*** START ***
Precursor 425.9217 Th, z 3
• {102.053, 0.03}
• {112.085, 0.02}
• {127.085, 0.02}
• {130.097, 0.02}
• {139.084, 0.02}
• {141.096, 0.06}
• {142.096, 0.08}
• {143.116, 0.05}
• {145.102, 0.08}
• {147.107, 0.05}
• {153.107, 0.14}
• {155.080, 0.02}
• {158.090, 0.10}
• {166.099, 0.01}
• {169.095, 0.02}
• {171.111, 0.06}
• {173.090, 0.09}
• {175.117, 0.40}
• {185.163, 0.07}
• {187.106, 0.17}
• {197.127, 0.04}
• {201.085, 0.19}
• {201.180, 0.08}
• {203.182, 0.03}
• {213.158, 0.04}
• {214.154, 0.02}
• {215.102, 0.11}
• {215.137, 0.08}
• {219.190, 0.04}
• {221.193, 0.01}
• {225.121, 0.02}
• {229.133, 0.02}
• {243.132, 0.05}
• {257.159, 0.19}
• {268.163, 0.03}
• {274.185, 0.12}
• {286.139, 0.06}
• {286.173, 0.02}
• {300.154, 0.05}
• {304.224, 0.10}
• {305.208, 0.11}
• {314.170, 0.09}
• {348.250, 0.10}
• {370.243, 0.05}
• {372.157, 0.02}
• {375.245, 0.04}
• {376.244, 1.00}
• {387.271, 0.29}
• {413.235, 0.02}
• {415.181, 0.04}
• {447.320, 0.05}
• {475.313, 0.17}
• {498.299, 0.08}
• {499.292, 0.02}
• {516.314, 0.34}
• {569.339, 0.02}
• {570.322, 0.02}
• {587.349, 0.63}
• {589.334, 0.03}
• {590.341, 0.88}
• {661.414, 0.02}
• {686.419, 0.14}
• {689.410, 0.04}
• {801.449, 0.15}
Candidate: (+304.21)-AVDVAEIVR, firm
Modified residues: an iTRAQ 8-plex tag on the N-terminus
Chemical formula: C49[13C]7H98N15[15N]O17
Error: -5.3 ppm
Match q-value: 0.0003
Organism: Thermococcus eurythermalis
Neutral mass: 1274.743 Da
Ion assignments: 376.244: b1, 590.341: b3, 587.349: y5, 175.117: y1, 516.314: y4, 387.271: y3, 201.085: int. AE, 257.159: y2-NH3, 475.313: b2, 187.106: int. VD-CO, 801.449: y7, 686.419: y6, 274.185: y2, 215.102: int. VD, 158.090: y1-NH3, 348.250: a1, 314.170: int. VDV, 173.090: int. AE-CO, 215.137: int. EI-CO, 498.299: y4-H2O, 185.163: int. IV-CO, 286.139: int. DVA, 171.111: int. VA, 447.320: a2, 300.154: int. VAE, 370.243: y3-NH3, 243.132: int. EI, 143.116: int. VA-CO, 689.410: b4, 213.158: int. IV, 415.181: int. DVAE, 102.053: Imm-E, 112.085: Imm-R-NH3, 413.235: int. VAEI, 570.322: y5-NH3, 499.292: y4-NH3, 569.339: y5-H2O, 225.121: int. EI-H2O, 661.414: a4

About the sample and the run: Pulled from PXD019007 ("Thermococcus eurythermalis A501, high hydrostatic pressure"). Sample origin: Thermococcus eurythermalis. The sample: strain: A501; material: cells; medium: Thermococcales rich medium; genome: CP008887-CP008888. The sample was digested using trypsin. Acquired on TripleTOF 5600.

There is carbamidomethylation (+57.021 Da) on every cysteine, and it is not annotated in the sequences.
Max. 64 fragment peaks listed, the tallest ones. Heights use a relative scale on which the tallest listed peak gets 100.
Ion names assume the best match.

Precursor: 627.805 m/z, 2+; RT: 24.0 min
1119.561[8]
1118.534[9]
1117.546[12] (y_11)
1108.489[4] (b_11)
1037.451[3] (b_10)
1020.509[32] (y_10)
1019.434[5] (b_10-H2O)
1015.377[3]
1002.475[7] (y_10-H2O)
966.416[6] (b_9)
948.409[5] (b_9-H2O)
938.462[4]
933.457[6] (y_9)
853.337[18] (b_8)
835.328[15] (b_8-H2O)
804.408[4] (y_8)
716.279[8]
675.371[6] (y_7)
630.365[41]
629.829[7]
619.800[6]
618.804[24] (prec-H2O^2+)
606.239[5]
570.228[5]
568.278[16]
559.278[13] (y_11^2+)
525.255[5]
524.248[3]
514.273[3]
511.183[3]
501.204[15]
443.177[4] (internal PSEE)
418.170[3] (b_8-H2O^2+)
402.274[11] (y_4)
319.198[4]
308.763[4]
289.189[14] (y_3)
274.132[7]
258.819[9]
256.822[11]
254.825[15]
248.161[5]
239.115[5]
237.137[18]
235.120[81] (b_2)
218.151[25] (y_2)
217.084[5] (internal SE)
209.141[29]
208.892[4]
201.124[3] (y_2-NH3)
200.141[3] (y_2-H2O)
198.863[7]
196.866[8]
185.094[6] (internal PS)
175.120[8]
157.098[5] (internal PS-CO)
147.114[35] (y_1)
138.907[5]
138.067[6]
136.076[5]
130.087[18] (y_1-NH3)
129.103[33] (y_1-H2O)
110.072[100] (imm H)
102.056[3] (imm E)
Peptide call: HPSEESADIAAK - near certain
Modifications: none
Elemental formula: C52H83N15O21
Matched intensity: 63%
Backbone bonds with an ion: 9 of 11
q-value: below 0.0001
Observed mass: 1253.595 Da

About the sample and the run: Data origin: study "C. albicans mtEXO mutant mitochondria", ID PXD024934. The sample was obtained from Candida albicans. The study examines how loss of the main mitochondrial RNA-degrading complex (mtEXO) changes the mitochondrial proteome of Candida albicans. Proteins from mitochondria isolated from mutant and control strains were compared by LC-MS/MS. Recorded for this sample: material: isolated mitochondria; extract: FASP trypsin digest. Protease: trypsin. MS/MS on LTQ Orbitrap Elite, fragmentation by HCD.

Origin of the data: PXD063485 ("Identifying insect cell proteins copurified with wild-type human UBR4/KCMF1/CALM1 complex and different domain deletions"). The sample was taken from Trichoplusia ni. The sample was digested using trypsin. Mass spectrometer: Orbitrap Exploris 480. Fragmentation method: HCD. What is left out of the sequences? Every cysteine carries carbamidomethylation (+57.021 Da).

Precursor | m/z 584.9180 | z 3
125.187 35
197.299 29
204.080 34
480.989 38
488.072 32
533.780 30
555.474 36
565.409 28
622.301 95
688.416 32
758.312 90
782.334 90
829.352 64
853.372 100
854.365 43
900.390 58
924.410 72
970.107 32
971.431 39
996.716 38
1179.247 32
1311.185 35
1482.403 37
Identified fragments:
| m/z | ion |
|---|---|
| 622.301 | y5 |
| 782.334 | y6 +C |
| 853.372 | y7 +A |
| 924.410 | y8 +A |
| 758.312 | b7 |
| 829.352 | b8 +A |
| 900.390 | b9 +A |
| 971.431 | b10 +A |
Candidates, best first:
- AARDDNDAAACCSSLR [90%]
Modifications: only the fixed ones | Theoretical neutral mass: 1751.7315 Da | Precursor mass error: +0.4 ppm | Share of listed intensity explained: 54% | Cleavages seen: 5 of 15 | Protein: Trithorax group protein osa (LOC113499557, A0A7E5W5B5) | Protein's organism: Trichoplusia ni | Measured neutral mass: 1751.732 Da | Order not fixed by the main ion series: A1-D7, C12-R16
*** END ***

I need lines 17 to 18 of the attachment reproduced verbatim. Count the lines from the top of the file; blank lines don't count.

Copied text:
• {171.111, 0.06}
• {173.090, 0.09}